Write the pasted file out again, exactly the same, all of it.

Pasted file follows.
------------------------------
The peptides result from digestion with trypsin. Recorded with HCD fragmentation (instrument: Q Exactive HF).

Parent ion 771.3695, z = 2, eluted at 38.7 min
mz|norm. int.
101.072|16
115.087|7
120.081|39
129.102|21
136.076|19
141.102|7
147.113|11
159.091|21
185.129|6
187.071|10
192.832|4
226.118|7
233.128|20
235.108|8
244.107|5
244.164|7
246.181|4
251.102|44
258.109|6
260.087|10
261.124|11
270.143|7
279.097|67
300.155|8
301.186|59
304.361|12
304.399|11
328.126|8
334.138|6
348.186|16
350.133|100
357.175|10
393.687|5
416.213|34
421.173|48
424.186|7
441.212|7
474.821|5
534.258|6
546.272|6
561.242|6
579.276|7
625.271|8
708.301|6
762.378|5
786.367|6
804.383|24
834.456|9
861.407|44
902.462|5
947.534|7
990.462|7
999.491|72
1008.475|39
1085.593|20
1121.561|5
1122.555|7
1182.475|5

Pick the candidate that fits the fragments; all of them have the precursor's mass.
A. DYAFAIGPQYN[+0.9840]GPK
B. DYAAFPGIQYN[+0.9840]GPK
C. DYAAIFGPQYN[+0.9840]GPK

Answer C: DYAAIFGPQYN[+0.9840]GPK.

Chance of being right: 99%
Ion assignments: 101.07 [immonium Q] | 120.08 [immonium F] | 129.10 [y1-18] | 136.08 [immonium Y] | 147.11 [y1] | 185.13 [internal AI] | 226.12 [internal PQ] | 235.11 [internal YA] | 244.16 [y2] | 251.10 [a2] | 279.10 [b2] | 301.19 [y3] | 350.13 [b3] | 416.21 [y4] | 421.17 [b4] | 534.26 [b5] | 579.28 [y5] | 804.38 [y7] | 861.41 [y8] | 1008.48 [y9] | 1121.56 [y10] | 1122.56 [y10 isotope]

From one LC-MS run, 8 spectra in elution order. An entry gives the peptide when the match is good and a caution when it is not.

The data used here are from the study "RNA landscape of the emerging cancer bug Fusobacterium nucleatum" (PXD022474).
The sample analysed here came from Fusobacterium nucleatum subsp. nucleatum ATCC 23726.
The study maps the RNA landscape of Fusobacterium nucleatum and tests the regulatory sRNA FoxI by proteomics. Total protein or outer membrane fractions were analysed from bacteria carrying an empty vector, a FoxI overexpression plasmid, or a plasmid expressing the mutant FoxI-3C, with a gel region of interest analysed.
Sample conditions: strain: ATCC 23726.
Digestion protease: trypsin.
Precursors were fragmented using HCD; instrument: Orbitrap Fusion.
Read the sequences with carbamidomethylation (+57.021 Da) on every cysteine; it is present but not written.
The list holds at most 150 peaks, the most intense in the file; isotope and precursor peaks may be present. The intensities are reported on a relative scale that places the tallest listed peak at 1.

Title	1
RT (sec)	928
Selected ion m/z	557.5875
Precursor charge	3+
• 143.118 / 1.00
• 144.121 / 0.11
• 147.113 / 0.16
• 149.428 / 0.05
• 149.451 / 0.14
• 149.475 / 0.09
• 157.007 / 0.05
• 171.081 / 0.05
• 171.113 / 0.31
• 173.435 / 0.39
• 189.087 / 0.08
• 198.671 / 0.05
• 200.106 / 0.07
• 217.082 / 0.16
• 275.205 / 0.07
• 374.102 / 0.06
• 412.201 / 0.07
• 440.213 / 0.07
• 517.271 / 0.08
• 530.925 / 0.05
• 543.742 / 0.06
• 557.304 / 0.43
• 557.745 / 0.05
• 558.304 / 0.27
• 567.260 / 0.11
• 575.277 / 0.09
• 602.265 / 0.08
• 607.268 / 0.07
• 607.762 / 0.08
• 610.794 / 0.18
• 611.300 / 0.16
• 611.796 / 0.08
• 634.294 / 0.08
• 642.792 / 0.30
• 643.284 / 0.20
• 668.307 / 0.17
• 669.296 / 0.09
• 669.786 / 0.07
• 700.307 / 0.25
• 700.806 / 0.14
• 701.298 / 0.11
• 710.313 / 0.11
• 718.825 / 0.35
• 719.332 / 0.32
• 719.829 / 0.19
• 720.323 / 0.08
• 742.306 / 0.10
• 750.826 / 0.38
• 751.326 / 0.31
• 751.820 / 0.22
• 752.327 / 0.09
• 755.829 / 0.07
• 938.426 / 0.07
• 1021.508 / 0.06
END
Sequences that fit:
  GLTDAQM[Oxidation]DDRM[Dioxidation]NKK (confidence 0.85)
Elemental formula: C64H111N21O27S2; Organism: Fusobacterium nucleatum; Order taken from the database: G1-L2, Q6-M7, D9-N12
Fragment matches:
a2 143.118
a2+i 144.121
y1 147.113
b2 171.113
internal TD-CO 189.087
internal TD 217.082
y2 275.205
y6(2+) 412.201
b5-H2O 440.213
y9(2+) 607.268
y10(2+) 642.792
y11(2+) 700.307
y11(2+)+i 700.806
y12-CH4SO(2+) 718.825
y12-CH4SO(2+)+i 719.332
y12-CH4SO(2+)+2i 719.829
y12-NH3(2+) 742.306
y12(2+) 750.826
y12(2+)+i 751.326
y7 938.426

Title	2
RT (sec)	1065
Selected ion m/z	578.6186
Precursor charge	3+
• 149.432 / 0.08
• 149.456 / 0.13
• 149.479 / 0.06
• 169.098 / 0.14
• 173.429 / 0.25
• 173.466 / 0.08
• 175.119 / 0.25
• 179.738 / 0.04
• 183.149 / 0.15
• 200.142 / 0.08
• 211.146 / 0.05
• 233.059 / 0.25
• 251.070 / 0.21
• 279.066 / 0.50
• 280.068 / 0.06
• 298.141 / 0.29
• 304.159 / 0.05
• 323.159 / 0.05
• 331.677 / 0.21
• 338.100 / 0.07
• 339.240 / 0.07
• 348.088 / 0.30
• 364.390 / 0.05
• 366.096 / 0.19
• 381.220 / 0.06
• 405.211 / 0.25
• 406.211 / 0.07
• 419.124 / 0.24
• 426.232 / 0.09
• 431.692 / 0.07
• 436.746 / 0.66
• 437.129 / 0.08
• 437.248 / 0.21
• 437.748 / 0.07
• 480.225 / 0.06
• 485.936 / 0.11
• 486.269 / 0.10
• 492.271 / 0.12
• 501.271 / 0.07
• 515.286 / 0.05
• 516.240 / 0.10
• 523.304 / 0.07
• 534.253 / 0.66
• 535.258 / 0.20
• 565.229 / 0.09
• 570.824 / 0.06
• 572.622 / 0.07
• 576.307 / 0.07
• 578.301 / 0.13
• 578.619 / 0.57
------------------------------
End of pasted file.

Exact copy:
The peptides result from digestion with trypsin. Recorded with HCD fragmentation (instrument: Q Exactive HF).

Parent ion 771.3695, z = 2, eluted at 38.7 min
mz|norm. int.
101.072|16
115.087|7
120.081|39
129.102|21
136.076|19
141.102|7
147.113|11
159.091|21
185.129|6
187.071|10
192.832|4
226.118|7
233.128|20
235.108|8
244.107|5
244.164|7
246.181|4
251.102|44
258.109|6
260.087|10
261.124|11
270.143|7
279.097|67
300.155|8
301.186|59
304.361|12
304.399|11
328.126|8
334.138|6
348.186|16
350.133|100
357.175|10
393.687|5
416.213|34
421.173|48
424.186|7
441.212|7
474.821|5
534.258|6
546.272|6
561.242|6
579.276|7
625.271|8
708.301|6
762.378|5
786.367|6
804.383|24
834.456|9
861.407|44
902.462|5
947.534|7
990.462|7
999.491|72
1008.475|39
1085.593|20
1121.561|5
1122.555|7
1182.475|5

Pick the candidate that fits the fragments; all of them have the precursor's mass.
A. DYAFAIGPQYN[+0.9840]GPK
B. DYAAFPGIQYN[+0.9840]GPK
C. DYAAIFGPQYN[+0.9840]GPK

Answer C: DYAAIFGPQYN[+0.9840]GPK.

Chance of being right: 99%
Ion assignments: 101.07 [immonium Q] | 120.08 [immonium F] | 129.10 [y1-18] | 136.08 [immonium Y] | 147.11 [y1] | 185.13 [internal AI] | 226.12 [internal PQ] | 235.11 [internal YA] | 244.16 [y2] | 251.10 [a2] | 279.10 [b2] | 301.19 [y3] | 350.13 [b3] | 416.21 [y4] | 421.17 [b4] | 534.26 [b5] | 579.28 [y5] | 804.38 [y7] | 861.41 [y8] | 1008.48 [y9] | 1121.56 [y10] | 1122.56 [y10 isotope]

From one LC-MS run, 8 spectra in elution order. An entry gives the peptide when the match is good and a caution when it is not.

The data used here are from the study "RNA landscape of the emerging cancer bug Fusobacterium nucleatum" (PXD022474).
The sample analysed here came from Fusobacterium nucleatum subsp. nucleatum ATCC 23726.
The study maps the RNA landscape of Fusobacterium nucleatum and tests the regulatory sRNA FoxI by proteomics. Total protein or outer membrane fractions were analysed from bacteria carrying an empty vector, a FoxI overexpression plasmid, or a plasmid expressing the mutant FoxI-3C, with a gel region of interest analysed.
Sample conditions: strain: ATCC 23726.
Digestion protease: trypsin.
Precursors were fragmented using HCD; instrument: Orbitrap Fusion.
Read the sequences with carbamidomethylation (+57.021 Da) on every cysteine; it is present but not written.
The list holds at most 150 peaks, the most intense in the file; isotope and precursor peaks may be present. The intensities are reported on a relative scale that places the tallest listed peak at 1.

Title	1
RT (sec)	928
Selected ion m/z	557.5875
Precursor charge	3+
• 143.118 / 1.00
• 144.121 / 0.11
• 147.113 / 0.16
• 149.428 / 0.05
• 149.451 / 0.14
• 149.475 / 0.09
• 157.007 / 0.05
• 171.081 / 0.05
• 171.113 / 0.31
• 173.435 / 0.39
• 189.087 / 0.08
• 198.671 / 0.05
• 200.106 / 0.07
• 217.082 / 0.16
• 275.205 / 0.07
• 374.102 / 0.06
• 412.201 / 0.07
• 440.213 / 0.07
• 517.271 / 0.08
• 530.925 / 0.05
• 543.742 / 0.06
• 557.304 / 0.43
• 557.745 / 0.05
• 558.304 / 0.27
• 567.260 / 0.11
• 575.277 / 0.09
• 602.265 / 0.08
• 607.268 / 0.07
• 607.762 / 0.08
• 610.794 / 0.18
• 611.300 / 0.16
• 611.796 / 0.08
• 634.294 / 0.08
• 642.792 / 0.30
• 643.284 / 0.20
• 668.307 / 0.17
• 669.296 / 0.09
• 669.786 / 0.07
• 700.307 / 0.25
• 700.806 / 0.14
• 701.298 / 0.11
• 710.313 / 0.11
• 718.825 / 0.35
• 719.332 / 0.32
• 719.829 / 0.19
• 720.323 / 0.08
• 742.306 / 0.10
• 750.826 / 0.38
• 751.326 / 0.31
• 751.820 / 0.22
• 752.327 / 0.09
• 755.829 / 0.07
• 938.426 / 0.07
• 1021.508 / 0.06
END
Sequences that fit:
  GLTDAQM[Oxidation]DDRM[Dioxidation]NKK (confidence 0.85)
Elemental formula: C64H111N21O27S2; Organism: Fusobacterium nucleatum; Order taken from the database: G1-L2, Q6-M7, D9-N12
Fragment matches:
a2 143.118
a2+i 144.121
y1 147.113
b2 171.113
internal TD-CO 189.087
internal TD 217.082
y2 275.205
y6(2+) 412.201
b5-H2O 440.213
y9(2+) 607.268
y10(2+) 642.792
y11(2+) 700.307
y11(2+)+i 700.806
y12-CH4SO(2+) 718.825
y12-CH4SO(2+)+i 719.332
y12-CH4SO(2+)+2i 719.829
y12-NH3(2+) 742.306
y12(2+) 750.826
y12(2+)+i 751.326
y7 938.426

Title	2
RT (sec)	1065
Selected ion m/z	578.6186
Precursor charge	3+
• 149.432 / 0.08
• 149.456 / 0.13
• 149.479 / 0.06
• 169.098 / 0.14
• 173.429 / 0.25
• 173.466 / 0.08
• 175.119 / 0.25
• 179.738 / 0.04
• 183.149 / 0.15
• 200.142 / 0.08
• 211.146 / 0.05
• 233.059 / 0.25
• 251.070 / 0.21
• 279.066 / 0.50
• 280.068 / 0.06
• 298.141 / 0.29
• 304.159 / 0.05
• 323.159 / 0.05
• 331.677 / 0.21
• 338.100 / 0.07
• 339.240 / 0.07
• 348.088 / 0.30
• 364.390 / 0.05
• 366.096 / 0.19
• 381.220 / 0.06
• 405.211 / 0.25
• 406.211 / 0.07
• 419.124 / 0.24
• 426.232 / 0.09
• 431.692 / 0.07
• 436.746 / 0.66
• 437.129 / 0.08
• 437.248 / 0.21
• 437.748 / 0.07
• 480.225 / 0.06
• 485.936 / 0.11
• 486.269 / 0.10
• 492.271 / 0.12
• 501.271 / 0.07
• 515.286 / 0.05
• 516.240 / 0.10
• 523.304 / 0.07
• 534.253 / 0.66
• 535.258 / 0.20
• 565.229 / 0.09
• 570.824 / 0.06
• 572.622 / 0.07
• 576.307 / 0.07
• 578.301 / 0.13
• 578.619 / 0.57